As an early childhood program leader, you already know that having consistent teaching staff is important for young children and families. Research from the Association for Childhood Educational International indicates that teacher turnover affects child outcomes. Turnover is associated with three basic causes; low compensation, high teacher-child ratios, and difficult working conditions. Let’s explore five ways to combat the latter.
- Order materials that have been requested and approved. A common practice in early care and education programs is for teaching staff to submit their lesson plan for the month with a list of needed supplies. Creating a basic materials request form can make this an easy process for teachers. Routinely ordering supplies needed for lesson plans (i.e., making sure teachers have enough red paint and Q-tips to add to the art table) is a real way to show how much you appreciate teachers following procedures and implementing great activities for children.
- Use individualized professional development plans. Here is an example of a form used in the Illinois professional development system. Individualized professional development plans can include educational goals, areas, or topics a teacher wishes to learn more about. When you and teachers meet to discuss goals collaboratively, it lets teachers know their interests and learning goals are appreciated and promotes a norm of professional growth.
- Be aware of individual needs. Consider small changes in your routines to show teachers how much you appreciate them. For example, teachers may be in the classroom for many hours before they are able to use the washroom or get a drink of water. Schedule a few moments during your day to offer teachers an unscheduled break. Another example is recognizing that transition times can be difficult for some staff. Offering extra support by being on hand during transitions lets staff know you are aware and supportive of their individual needs. There may be times during the day when five minutes of your help can make a big difference.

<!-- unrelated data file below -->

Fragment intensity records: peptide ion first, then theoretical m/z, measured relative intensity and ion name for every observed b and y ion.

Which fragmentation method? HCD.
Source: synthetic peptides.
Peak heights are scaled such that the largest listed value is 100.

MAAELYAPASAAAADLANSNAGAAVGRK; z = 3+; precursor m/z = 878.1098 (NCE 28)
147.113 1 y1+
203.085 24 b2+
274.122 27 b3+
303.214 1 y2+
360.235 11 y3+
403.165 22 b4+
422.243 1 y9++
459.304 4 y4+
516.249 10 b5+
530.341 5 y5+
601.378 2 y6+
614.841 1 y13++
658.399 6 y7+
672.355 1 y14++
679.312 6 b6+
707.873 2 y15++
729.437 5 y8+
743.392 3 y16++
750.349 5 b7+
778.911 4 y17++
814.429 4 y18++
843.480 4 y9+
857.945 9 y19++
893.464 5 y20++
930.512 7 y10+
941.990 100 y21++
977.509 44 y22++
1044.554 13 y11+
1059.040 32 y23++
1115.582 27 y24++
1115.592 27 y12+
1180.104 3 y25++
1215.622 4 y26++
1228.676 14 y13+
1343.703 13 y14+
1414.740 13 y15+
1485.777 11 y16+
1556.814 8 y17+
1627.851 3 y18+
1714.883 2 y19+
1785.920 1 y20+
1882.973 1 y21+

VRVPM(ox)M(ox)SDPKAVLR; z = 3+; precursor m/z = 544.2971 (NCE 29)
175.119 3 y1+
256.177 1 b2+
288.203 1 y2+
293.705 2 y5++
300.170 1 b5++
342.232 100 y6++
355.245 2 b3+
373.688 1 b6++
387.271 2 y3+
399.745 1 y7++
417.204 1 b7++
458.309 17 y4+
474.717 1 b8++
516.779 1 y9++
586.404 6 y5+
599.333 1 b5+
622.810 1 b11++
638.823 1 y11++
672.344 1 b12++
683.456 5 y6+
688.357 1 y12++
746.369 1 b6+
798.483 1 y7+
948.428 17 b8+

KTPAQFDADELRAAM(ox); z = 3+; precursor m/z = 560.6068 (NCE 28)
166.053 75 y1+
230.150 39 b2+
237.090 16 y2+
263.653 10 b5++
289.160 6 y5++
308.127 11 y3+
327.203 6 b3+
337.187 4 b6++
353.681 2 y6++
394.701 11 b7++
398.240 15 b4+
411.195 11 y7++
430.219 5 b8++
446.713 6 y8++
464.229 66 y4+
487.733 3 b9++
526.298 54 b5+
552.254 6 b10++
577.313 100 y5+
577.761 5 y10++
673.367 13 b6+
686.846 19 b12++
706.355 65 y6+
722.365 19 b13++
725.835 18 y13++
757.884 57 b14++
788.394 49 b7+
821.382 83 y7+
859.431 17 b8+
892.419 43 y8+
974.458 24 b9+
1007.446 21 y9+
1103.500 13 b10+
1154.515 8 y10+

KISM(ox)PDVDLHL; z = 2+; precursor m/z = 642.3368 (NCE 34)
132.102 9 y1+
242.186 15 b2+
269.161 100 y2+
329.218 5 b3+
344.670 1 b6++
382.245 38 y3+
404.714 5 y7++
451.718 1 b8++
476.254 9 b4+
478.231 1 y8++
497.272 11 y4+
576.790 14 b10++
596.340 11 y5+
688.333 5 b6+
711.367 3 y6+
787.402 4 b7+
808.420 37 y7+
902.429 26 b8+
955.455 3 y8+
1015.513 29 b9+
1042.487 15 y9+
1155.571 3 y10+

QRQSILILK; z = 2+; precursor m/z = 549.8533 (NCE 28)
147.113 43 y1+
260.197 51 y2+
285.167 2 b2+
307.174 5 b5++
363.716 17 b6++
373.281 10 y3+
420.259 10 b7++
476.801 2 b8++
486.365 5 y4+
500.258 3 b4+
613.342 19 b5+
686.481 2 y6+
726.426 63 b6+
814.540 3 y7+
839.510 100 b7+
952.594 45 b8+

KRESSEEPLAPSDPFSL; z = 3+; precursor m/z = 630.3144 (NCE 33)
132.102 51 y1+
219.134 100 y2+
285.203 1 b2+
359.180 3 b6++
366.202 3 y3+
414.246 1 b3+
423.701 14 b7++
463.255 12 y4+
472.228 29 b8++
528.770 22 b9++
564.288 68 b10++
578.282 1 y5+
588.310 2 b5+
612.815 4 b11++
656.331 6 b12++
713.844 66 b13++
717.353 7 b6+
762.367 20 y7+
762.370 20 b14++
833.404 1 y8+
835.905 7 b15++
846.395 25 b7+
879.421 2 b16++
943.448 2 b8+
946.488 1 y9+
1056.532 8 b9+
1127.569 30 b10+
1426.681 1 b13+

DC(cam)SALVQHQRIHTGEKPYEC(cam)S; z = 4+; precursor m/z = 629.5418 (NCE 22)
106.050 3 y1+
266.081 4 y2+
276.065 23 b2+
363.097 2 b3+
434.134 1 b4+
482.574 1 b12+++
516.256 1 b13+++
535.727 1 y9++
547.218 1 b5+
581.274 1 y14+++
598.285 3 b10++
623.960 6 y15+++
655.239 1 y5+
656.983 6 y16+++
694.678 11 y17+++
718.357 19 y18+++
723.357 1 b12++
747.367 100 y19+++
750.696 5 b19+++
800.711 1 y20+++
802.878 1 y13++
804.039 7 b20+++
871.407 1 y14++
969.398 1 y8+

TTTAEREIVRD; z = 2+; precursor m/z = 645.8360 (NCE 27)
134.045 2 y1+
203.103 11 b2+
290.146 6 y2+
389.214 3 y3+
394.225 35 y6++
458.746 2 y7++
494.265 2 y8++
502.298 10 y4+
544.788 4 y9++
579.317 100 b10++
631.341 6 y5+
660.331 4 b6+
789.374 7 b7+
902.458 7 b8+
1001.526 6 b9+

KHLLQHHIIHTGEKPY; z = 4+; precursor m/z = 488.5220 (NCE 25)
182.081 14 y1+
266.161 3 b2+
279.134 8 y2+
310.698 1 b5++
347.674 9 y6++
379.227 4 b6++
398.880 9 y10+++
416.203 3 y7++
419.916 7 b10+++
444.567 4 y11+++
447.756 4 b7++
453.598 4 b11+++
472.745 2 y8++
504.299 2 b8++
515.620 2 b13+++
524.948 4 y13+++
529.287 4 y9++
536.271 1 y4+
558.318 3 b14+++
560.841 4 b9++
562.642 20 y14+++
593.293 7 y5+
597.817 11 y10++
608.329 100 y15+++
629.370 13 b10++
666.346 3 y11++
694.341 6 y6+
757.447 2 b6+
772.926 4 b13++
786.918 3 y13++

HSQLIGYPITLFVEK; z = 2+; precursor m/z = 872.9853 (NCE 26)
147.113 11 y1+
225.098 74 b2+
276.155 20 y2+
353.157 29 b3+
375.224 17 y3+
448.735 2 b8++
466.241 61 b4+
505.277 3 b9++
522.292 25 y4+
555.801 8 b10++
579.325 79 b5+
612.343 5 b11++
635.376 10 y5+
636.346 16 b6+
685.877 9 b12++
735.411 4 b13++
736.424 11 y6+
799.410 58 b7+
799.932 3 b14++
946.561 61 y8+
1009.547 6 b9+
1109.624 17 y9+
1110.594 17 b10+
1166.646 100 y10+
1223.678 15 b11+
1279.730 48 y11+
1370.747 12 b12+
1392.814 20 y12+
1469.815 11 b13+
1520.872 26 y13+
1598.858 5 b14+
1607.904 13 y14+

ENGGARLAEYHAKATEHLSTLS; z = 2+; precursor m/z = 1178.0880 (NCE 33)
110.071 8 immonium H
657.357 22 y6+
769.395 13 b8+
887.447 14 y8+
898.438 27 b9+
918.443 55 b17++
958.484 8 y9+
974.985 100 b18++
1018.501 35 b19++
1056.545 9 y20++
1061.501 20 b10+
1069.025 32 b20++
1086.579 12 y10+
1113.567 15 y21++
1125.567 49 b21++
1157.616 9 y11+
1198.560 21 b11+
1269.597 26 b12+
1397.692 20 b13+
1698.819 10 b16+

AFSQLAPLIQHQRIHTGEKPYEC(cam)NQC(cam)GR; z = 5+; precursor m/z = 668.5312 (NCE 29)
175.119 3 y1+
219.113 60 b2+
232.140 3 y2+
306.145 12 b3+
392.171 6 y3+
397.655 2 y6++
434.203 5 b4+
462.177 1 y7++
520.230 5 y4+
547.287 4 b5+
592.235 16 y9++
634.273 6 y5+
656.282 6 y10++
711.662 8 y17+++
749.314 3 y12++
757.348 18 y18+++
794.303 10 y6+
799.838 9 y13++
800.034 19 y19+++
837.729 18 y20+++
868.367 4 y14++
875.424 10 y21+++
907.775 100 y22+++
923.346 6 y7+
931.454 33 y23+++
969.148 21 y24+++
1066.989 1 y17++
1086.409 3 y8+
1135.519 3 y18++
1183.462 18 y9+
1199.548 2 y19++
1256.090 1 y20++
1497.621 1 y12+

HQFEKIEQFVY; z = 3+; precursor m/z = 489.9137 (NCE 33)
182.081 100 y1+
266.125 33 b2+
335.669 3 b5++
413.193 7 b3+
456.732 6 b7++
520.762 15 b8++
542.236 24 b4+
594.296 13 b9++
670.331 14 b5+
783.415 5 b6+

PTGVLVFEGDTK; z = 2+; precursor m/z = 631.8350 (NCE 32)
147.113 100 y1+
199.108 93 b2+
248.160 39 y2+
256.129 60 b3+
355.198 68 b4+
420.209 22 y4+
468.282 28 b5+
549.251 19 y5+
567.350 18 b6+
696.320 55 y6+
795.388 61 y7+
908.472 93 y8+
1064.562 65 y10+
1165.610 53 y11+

- Acknowledge skills. Consider the skills that convinced you to hire a teacher. If a teacher is great at reading and telling stories to children, he could model those skills by being a guest reader in another classroom. This is a free and easy way to highlight a teacher’s skill as well as giving other staff some examples of fun storytelling. Putting notes of appreciation on paychecks or sticky notes with “I noticed…” statements can also reinforce the positive things you are seeing.
- Involve staff and be bold with appreciation. Instead of quietly saying thank you and giving a thumbs-up, create a bulletin board with easy access to writing materials so everyone can get in on saying, “I’m glad you work with me!” Encourage co-workers to celebrate with each other on special days by keeping your staff roster current with birthdays and work anniversary dates.
These are all simple and free ways to create a positive work environment. When program leaders model these practices, their staff may, in turn, be motivated to demonstrate behaviors that encourage efficacy, collaboration, professional growth, supporting colleagues, getting to know one another, and demonstrating appreciation of co-workers.
If you’re looking for more resources on this topic, here are some suggestions:
- Early Childhood Work Environment Survey (ECWES), which helps directors gain insights into staff perceptions and discover which components of the work environment to address to help motivate and retain staff
- Great Place to Work: Creating a healthy organizational climate by Paula Jorde Bloom, Ann Hentschel, and Jill Bella
- Leading with Heart and Soul by Toni Christi, the closing keynote speaker at the 2017 Leadership Connections national conference
What are some simple ways you create a pleasant work environment? Share your ideas in the comment section below.